I haven’t been playing a lot of guitar. I’m not giving it up but in this project I was only getting to a certain places on the guitar so I am playing a lot of drum machine to incorporate different soundscapes into the palate. I’ve been playing a lot of piano, synth, beat making. I’m not going to abandon guitar. I have gotten a Boss VE-20 vocal processor, it’s cool it opens a lot of things and changes your head space a little bit when you’re writing. In concert it opens a lot of harmonies.
David: Do you have practice time?
Sanders: I don’t practice like I want to would like to. I would like to be better at guitar, drums and piano. The time I spent writing is the time I spend playing. That’s been my only regret in my career. Nobody will hire me for anything on sessions. The way I come up with things is a very elementary style of playing. I’m more inventive on guitar my main instrument but I’m not a great guitar player by any means. In some ways it’s good not being able to play really well. It’s more creatively challenging to play this way because it’s a more creative to play. In some ways I can’t tell if I’m lazy in not wanting to know how to play because I can keep that child-like approach to the instrument. With Ableton and Pro Tools I will take the time to learn the programs. Even with the drum machine I take the time to learn.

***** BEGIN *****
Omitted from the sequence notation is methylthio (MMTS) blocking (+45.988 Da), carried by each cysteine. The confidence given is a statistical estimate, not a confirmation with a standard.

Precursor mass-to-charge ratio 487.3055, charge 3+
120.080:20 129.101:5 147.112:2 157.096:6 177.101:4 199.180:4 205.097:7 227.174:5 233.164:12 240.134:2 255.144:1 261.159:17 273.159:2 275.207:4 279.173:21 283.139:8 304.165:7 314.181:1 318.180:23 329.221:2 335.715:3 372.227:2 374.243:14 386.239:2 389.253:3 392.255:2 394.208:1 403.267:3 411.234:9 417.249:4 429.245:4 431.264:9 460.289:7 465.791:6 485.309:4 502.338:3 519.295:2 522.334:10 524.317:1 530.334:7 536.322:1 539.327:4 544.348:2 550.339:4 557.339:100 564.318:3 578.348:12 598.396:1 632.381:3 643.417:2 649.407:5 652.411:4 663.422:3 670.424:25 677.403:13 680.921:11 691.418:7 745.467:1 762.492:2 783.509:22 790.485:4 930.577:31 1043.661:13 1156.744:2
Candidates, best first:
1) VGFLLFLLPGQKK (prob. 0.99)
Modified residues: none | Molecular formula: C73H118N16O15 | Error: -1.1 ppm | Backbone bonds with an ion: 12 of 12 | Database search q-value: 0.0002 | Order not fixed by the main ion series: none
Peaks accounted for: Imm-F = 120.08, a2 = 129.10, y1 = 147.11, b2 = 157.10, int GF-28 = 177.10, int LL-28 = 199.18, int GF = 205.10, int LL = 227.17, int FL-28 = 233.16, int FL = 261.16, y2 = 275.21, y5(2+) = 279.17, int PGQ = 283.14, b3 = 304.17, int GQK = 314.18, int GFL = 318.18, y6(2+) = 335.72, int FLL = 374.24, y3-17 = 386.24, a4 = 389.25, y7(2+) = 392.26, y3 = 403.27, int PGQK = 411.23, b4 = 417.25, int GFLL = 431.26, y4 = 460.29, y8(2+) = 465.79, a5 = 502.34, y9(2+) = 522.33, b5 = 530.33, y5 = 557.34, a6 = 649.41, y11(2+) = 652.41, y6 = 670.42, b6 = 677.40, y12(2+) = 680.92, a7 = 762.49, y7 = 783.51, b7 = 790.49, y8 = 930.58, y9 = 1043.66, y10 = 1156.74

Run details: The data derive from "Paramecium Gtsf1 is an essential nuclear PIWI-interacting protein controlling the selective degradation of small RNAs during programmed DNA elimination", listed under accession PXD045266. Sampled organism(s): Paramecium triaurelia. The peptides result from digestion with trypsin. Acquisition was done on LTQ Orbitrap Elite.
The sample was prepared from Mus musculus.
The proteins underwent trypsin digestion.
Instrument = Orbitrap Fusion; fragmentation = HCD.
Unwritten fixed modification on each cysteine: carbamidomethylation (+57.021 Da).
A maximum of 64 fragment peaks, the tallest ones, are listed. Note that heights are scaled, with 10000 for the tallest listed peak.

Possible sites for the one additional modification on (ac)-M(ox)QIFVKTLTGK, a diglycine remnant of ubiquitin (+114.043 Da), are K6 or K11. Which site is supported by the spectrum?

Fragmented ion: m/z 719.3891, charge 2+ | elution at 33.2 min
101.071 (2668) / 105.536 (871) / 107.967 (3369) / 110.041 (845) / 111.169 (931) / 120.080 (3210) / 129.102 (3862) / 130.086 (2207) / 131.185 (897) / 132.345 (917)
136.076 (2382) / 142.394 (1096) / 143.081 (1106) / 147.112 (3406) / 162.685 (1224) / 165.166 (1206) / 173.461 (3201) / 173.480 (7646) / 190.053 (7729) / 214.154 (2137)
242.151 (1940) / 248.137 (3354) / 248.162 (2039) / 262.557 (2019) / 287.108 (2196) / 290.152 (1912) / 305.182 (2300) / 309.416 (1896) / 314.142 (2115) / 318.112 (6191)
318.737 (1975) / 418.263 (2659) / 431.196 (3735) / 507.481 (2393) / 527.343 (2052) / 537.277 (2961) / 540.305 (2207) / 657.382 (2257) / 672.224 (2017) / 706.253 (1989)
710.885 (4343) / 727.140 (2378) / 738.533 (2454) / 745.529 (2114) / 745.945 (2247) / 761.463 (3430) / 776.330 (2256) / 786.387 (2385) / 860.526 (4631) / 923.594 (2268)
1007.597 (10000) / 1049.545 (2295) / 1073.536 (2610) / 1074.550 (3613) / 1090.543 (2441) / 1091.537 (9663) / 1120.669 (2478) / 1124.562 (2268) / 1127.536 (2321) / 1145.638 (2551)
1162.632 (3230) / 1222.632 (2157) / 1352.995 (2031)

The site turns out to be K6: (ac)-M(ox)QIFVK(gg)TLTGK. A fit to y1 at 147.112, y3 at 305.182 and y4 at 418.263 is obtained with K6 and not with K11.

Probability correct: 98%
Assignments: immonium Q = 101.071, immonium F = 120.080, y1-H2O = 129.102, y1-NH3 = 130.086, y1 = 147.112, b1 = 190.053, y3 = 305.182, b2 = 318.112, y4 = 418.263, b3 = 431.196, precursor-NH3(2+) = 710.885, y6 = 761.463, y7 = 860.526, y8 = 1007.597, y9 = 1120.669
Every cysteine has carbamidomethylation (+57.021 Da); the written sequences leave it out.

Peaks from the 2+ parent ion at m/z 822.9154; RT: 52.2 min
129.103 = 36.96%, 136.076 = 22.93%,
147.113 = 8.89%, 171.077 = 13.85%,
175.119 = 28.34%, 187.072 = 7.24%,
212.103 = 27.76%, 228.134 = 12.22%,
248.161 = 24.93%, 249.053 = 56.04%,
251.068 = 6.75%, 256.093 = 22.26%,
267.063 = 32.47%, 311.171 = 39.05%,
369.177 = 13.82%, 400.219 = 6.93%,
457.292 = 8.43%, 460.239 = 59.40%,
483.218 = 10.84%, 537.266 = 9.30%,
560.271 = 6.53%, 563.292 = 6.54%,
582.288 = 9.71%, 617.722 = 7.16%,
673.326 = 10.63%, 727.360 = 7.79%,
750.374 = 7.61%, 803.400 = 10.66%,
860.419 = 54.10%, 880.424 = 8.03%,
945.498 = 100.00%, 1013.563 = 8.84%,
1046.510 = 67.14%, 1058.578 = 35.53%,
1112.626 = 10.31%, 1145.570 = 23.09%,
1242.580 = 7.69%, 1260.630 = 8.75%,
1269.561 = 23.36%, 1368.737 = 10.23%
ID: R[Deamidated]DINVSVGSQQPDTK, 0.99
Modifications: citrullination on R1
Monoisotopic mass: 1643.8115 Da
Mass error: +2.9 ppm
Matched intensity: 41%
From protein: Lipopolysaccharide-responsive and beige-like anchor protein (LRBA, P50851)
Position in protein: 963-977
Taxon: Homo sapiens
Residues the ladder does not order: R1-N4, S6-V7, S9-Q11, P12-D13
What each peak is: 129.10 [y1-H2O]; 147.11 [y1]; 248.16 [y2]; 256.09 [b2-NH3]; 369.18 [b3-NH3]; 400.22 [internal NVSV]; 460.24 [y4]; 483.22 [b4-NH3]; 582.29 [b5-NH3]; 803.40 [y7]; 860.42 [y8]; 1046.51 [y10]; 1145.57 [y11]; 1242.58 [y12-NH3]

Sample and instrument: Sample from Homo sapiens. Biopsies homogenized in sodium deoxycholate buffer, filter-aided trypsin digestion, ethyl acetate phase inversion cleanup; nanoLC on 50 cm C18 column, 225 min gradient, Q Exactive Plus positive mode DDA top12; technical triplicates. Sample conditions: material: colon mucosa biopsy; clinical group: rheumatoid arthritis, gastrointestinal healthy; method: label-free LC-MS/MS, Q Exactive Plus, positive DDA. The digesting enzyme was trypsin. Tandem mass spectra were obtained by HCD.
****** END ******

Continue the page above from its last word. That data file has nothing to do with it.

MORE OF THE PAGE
David: How will your new material translate to stage?
Sanders: I don’t know I might have to hire a band. With the looping I do I can handle certain things, I might not be able to go out and solo I might have to take one or two people. I don’t like thinking about that. I want to get it down first and then think about it.
David: Your last show in Philadelphia was at the Union Transfer opening for Rachel Yamagata. On May 10th you will be at the Prince Music Theatre opening for Justin Nozuka, will you incorporate any of your new material into this show?
Sanders: I will probably play the same set.
David: That is fine by me. When we spoke the first time I asked about how the music on Ghost Boy transferred on stage as a solo act. It was seeing you live that really solidified how great the music is and your talent.
Does your record company give you total artistic freedom?
Sanders: Yes they do! It is nice knowing that they have total confidence in what I do.